Rated | Alphabetical
| Highest Rated 2006
Super Furry Animals: Songbook: The Singles (Vol. 1)
XL / Beggars, 2004
Ffa Coffi Pawb: Am Byth
Placid Casual, 2004 / Empyrean, 2005
Fans of the inventively left-of-center Welsh pop rockers Super Furry
Animals will no doubt be delighted to get their hands on Songbook,
the band's first singles compilation. Also of interest is Am Byth
("Forever"), a best-of assemblage of pre-Furries tracks from
singer/guitarist Gruff Rhys and drummer Dafydd Ieuan, back when the two
were members of Ffa Coffi Pawb (which literally means "Everybody's Coffee
Beans," but phonetically translates to the intentionally confrontational
"Fuck Off Everybody").
Songbook serves the dual purpose of offering a few essential
non-album tracks like "Ice Hockey Hair" and the original version of
"Blerwytirhwng?" (which appeared with an exorbitant amount of drone tacked
onto the end on 1998's mixed-bag B-sides compilation Out Spaced.
Concurrently, neophytes will find Songbook a worthy introduction to
the group's creative, anything-goes style of buoyant, melodic psychedelia.
The biggest drawback to Songbook is its sequencing, which is
non-chronological (and no doubt intentionally so, considering the Furries'
mischievously playful reputation). The band's evolution from wanton
experimentalism to a smoother (though no less idiosyncratic) brand of pop
gets jumbled, as evidenced by the jittery opener "Something For The
Weekend" (recorded in 1996), followed by 2002's crooner-soulful "It's Not
The End of the World?" Although the group's core musical fingerprints are
undeniably in place on each, the energy and polish are completely
different. The first is the sound of a band more enthusiastic than
professional; the second tempers the passion of youth with a grace and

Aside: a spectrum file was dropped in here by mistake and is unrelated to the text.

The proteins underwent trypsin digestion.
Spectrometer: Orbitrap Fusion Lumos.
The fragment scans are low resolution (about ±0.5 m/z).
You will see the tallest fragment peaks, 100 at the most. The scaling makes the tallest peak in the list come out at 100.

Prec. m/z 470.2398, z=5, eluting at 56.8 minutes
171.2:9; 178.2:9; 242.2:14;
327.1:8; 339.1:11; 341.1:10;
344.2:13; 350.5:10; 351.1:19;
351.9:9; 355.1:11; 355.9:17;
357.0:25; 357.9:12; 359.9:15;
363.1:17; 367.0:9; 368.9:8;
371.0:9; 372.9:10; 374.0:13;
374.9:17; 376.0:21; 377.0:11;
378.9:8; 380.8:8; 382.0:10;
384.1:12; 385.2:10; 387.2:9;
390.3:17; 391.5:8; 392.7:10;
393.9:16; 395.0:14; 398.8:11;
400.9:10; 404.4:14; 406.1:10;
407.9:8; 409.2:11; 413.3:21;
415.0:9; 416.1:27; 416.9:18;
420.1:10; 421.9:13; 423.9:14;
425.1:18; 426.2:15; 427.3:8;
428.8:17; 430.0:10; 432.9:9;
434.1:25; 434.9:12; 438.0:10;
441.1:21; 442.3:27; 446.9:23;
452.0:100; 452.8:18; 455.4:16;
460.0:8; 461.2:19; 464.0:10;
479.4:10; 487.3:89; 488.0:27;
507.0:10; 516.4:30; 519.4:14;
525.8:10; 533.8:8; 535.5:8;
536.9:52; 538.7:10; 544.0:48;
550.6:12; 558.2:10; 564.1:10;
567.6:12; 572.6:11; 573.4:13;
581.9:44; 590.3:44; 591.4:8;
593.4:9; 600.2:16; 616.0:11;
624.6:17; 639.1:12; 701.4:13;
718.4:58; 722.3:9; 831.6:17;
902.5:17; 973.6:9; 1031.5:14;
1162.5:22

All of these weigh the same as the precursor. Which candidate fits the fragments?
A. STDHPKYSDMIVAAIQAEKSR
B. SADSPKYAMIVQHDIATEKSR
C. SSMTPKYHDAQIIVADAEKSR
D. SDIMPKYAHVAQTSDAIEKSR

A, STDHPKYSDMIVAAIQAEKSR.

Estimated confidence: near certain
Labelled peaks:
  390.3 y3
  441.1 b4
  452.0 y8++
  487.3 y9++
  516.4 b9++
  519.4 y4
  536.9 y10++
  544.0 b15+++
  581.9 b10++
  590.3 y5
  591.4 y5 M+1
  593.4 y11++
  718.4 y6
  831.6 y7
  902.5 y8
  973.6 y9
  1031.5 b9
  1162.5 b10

maturity befitting a band that's been around the block a few times.
Fortunately, other than the derivative, faux-'70s rev-up "Do or Die"
and the lukewarm "Play It Cool," Songbook is brimming with choice
material. The effortlessly elegant "Juxtapozed with U" remains one of the
group's most dizzyingly hummable numbers, while "Demons" is a masterstroke
of brooding intent masked behind a deceptively catchy verse-chorus-verse
Am Byth provides an interesting glimpse into the hyper-kinetic
world of Welsh pop (circa the late '80s and early '90s) from which the
Furries eventually sprang. The biggest drawback here lies in the variety
of sources from which the material was culled -- everything from cassette
to flexi-disc. Thus, you get the ultra-lo-fi, artifact-like fragment "Llosga
Nhy I Lawr," scraped (and from the sound of it, grudgingly so) from a
(many generations removed) cassette source, preceding the excellent
"Ffarout" (from the album Hei Vidal), in which the textures and
shading are both pristine and readily apparent.
Obviously, Am Byth can't be expected to stand alongside
Songbook, but it does offer a handful of impressive moments: "Breichiau
Hir" (which, according to an online Welsh-English translator, means "long
arms") features delicately shimmering guitar and some beautiful
harmonizing, while "Arwynebol Melyn" ("Superficial Yellow") sports a
strong beat and confidently purposeful chord changes. "Hydref Yn
Sacramento" boasts a mad stomp that ties in nicely with the song's
Songbook may not collect all of the Furries' best tracks (it
is a singles compilation, after all), but it still proves a solid
addition to the group's catalog. Am Byth, by comparison, is
understandably more scattershot; not only does it suffer from master
sources of varying fidelity, it also reveals a band that hadn't quite
found its musical footing. Both are essential additions for hardcore
admirers, while curious newcomers are encouraged to pick up Songbook
and, if sufficiently piqued, only then grab a copy of Am Byth to
better understand the origins of the Furries' winningly inimitable sound.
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